Connecting food with people who don’t have enough

I am so upset seeing TV images of farmers and food producers seemingly having no choice but to be destroying food here in the US when on the same news broadcasts we hear people don’t have enough food and are in charity food lines right in our own country. What I find so disconcerting is that we, as the self-professed “greatest economy in the history of the world” can’t find a way to connect food we can’t sell commercially — for whatever reason — with people who need food to survive. If I see ONE. MORE. STORY. about thousands of gallons of milk being disposed of, or thousands of animals being unnecessarily euthanized because the processing plants are closed or operating under diminished capacity, or truckloads of potatoes being dumped into landfills or buried, my head’s gonna explode! Un-freaking-believable!

Sadly, I have very little confidence left that elected officials will act in the best interest of ‘we the people.’ What’s worse, those in power aren’t feeling the pain of this madness… NOT IN THE SLIGHTEST. Did you notice that I didn’t call out any political party? That’s because they’re ALL culpable…culpable for not being willing to compromise on ANYTHING in earnest! WTH is wrong with our country that we can’t do better than that?!? Angry? You BET I’m angry!

Disclosure: Thanks to a dear cruise industry friend, Bruce Nierenberg, who wrote something similar to this on LinkedIn.

What the hell is wrong with today’s chicken?!?

I love to cook! Everyone who knows me knows that. One of my favorite phrases is, “I love to cook for people who love to eat!” Which is just about everyone that comes by for a meal. Over the last couple of years, though, I’ve noticed that chicken has gotten progressively tougher, and whether grilled, pan-fried, baked or broiled, it turns out the same: often tough, rubbery and sometimes, barely edible. And although dinner guests never complain, this has bugged me for quite some time. Now as a sidebar, I only use boneless, skinless chicken breasts, because Laurie doesn’t like to eat “meat-on-the-bone.” But I’ve started to notice that it’s these cuts of chicken that are the culprits.

Out of frustration, I Googled “why is chicken so tough,” and got a public library in responses! One of the better explanations came from “The Reluctant Gourmet.” I am sharing his article with you here in the hope that if you also like chicken as much as we do, you will help bring pressure on chicken producers to take the necessary steps to rid the poultry market of this condition. If they don’t, it may just cost them, in the long run.

Have a great week!

NiblickAdMan’s 7-Alarm “Mad Dog” Killer Chili

I love to cook! One of my favorite sayings is that “I love to cook…for people who love to eat!” Well among my friends, that is not an issue. I have never posted a recipe until today, when a friend asked for my chili recipe and it occurred to me that I could use my blog. Then if any others want it–or any other that I may post in the future, I can just post a link. Various versions of this recipe have seen their way to chili cookoffs in the past…try it and enjoy!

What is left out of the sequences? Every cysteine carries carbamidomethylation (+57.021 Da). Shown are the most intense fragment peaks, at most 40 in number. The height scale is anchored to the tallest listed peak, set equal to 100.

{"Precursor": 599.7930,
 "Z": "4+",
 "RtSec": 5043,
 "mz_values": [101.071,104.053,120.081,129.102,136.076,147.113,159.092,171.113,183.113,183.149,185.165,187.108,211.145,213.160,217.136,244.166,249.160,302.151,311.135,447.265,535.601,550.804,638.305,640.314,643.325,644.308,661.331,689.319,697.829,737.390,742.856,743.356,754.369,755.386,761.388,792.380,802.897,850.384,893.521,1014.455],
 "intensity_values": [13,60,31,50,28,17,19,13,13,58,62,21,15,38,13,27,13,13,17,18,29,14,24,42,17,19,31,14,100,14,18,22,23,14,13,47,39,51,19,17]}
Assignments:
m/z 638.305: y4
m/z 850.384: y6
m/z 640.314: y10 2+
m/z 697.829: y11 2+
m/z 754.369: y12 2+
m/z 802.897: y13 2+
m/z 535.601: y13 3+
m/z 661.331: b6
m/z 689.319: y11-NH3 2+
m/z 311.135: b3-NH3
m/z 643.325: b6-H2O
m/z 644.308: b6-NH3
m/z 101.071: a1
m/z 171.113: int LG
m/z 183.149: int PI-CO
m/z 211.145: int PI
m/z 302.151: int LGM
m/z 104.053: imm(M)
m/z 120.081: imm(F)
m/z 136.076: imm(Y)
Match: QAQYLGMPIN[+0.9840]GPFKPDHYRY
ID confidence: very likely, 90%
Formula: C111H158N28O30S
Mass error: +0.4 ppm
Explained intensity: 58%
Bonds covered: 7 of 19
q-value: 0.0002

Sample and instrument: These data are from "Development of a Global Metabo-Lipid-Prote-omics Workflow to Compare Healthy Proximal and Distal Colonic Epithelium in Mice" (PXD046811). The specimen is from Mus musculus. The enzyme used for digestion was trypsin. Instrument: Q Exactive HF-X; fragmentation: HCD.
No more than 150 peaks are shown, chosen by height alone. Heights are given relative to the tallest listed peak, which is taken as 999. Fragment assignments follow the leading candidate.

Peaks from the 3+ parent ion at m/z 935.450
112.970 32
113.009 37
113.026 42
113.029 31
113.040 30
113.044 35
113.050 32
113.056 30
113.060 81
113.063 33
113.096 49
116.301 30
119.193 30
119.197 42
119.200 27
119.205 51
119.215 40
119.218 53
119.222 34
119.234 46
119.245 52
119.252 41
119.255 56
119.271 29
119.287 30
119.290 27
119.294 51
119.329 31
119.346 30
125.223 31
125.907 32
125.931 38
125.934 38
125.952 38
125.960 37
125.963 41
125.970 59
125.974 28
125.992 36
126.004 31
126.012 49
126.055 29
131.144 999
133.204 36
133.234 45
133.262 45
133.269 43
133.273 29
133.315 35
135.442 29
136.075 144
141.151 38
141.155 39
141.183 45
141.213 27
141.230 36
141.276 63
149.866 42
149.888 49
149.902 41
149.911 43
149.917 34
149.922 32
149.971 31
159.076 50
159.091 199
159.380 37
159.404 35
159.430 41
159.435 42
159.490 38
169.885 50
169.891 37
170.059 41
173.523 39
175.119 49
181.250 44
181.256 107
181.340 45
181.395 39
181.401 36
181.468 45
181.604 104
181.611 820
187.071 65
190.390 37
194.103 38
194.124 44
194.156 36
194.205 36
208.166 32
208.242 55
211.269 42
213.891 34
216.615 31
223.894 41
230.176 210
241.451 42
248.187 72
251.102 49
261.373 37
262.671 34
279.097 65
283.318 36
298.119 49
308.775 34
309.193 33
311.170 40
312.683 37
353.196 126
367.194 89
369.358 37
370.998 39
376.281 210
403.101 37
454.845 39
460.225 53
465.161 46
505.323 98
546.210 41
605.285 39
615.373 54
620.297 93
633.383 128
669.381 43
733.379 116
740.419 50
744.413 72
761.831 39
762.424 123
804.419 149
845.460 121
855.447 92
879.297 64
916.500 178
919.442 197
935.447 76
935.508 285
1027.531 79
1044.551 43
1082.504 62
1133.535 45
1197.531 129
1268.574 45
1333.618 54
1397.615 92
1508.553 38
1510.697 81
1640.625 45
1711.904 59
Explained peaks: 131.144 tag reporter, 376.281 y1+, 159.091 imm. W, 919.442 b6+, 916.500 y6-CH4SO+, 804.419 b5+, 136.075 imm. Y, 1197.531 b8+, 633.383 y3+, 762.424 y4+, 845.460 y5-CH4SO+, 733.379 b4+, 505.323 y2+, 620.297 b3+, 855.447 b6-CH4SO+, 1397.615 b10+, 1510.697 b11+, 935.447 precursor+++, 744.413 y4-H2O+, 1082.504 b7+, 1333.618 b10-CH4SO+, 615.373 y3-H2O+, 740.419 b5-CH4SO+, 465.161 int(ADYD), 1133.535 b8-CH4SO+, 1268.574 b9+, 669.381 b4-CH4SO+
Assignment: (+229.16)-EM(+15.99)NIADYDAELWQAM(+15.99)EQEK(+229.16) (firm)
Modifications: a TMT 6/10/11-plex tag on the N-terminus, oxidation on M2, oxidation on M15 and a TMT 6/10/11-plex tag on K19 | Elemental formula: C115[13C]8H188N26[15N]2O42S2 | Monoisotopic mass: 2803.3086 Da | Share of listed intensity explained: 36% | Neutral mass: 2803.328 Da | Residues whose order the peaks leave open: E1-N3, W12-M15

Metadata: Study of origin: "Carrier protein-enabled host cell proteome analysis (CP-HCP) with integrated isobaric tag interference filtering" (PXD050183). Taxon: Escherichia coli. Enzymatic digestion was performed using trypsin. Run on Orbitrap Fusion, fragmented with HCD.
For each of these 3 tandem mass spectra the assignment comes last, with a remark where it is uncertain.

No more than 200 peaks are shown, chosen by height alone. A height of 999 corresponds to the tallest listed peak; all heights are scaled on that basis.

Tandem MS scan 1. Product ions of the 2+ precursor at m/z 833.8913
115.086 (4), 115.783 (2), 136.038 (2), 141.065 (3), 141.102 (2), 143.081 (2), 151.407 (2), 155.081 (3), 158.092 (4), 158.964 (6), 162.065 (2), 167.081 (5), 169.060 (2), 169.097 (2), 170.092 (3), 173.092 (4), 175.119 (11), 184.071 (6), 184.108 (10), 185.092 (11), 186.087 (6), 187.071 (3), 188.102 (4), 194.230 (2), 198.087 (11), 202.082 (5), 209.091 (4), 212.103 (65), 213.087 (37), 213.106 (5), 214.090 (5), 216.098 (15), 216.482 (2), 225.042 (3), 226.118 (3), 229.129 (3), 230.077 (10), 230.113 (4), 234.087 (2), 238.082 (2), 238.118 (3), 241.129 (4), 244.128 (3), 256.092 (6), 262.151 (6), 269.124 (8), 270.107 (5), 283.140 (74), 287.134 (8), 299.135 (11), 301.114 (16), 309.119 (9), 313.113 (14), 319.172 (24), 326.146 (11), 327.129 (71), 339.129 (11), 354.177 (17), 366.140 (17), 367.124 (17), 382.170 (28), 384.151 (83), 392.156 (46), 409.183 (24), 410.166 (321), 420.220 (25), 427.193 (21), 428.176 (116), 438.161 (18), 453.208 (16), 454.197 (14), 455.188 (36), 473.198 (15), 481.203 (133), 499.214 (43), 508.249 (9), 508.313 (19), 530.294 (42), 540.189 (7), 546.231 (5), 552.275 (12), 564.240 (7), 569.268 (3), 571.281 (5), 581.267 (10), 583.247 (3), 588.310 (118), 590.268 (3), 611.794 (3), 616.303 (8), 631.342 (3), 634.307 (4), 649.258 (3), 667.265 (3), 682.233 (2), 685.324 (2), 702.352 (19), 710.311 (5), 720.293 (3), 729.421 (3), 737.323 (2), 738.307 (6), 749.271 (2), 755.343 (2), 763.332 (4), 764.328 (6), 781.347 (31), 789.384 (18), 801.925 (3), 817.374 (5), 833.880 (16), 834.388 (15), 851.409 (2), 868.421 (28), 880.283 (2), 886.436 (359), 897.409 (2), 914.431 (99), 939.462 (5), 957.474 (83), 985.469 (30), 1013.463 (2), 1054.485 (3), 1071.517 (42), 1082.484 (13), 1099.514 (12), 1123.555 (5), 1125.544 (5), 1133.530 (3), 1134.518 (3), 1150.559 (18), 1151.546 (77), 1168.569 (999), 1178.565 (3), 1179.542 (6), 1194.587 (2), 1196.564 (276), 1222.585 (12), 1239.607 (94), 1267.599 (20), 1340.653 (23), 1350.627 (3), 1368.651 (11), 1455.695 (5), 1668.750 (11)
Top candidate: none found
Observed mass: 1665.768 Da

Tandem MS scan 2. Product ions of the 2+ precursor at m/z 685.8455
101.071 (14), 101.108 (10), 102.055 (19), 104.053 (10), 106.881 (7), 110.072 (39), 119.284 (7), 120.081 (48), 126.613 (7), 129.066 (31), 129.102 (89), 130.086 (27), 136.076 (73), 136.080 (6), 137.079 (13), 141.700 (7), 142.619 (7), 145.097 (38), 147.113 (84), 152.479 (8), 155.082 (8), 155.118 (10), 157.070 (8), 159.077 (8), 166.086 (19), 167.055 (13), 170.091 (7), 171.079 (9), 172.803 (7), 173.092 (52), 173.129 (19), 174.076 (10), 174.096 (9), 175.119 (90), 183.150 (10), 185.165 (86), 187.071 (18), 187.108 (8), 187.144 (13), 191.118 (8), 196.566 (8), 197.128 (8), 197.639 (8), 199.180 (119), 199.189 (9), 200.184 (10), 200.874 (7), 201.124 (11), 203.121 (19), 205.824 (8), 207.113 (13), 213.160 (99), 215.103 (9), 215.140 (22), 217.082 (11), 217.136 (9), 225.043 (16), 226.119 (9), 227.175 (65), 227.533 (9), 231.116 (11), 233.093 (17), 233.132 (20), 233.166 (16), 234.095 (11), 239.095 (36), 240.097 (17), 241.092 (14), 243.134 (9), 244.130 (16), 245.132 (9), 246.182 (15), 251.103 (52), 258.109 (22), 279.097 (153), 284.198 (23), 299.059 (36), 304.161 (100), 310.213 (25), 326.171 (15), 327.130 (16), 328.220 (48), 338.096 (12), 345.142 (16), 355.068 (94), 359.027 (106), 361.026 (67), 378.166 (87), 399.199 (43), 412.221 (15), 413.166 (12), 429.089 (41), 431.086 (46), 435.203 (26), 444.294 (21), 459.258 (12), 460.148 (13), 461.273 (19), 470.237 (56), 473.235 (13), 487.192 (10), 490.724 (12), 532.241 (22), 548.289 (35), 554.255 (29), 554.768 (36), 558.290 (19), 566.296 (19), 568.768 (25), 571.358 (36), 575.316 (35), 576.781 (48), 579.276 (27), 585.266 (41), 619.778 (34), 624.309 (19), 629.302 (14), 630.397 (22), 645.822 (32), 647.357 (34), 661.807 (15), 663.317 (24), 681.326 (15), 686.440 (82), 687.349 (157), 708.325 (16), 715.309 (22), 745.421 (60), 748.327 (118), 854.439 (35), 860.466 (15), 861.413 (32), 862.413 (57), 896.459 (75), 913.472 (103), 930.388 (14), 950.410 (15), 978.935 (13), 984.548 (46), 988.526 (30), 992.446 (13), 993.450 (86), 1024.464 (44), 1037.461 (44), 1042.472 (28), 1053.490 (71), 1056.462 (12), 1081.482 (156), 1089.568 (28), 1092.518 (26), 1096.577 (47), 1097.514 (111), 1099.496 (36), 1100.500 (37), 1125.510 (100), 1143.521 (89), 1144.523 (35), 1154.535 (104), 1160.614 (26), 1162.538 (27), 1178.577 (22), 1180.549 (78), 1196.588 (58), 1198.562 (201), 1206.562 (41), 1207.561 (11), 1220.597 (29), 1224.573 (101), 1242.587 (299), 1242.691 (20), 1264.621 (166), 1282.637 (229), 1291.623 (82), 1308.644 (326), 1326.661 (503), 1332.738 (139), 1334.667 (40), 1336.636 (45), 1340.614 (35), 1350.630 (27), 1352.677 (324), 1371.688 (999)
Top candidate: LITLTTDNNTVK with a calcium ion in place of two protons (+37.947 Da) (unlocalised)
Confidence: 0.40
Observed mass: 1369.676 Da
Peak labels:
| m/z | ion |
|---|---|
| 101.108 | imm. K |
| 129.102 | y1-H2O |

NiblickAdMan’s 7-Alarm “Mad Dog” Killer Chili

Ingredients (You WILL need a large stock pot for all of this!!) Serves 10, with plenty of leftovers

  • 4 lbs ground or cubed sirloin
  • 1-30 oz can pinto beans
  • 1-15 oz can kidney beans 1-15 oz can black beans (NOT black bean soup!)
  • 1-30 oz can finely diced tomatoes
  • 1-30 oz can tomato sauce
  • 1-15 oz can tomato sauce (if you like your chili “soupy-er,” use a second 30 oz can)
  • 1-15 oz bottle chili sauce
  • 3 large onions, finely diced
  • 2 green peppers, finely diced
  • 1 red pepper, finely diced
  • OPTIONAL: 1 yellow pepper, finely diced
  • 4 cloves garlic, finely diced
  • 5 big shakes, liquid smoke
  • 3 tbsp, crushed red pepper
  • 1 tbsp smoked habanero powder (if you can find it…”Chile Today, Hot Tamale” is the brand I use)
  • 4 bay leaves
  • ½ cup tequila
  • 6 oz dark chocolate
  • 4 tbsp olive oil
  • OPTIONAL: ¼ cup sugar (if you like “Cincinnati Style”)

Chili seasoning (instead of store-bought packaged stuff) Stir in a bowl the following ingredients:

  •  1 tbsp  paprika
  • 2 ½  teaspoons salt
  • 1 tsp  onion powder
  • 1 tsp garlic powder
  • 1 tsp ground cayenne pepper
  • 1 tsp pepper
  • ½ tsp dried thyme
  • ½ tsp dried oregano

OPTIONAL: 2 tbsp flour (as a thickening agent)

Note: You may want to double the seasoning for the large amount of chili we’re making in this recipe!

*     *     *     *     *     *

  1. Brown the meat, drain and set aside
  2. Sauté the diced onion, garlic and peppers in the olive oil. Add the meat back into the batch and stir well to blend everything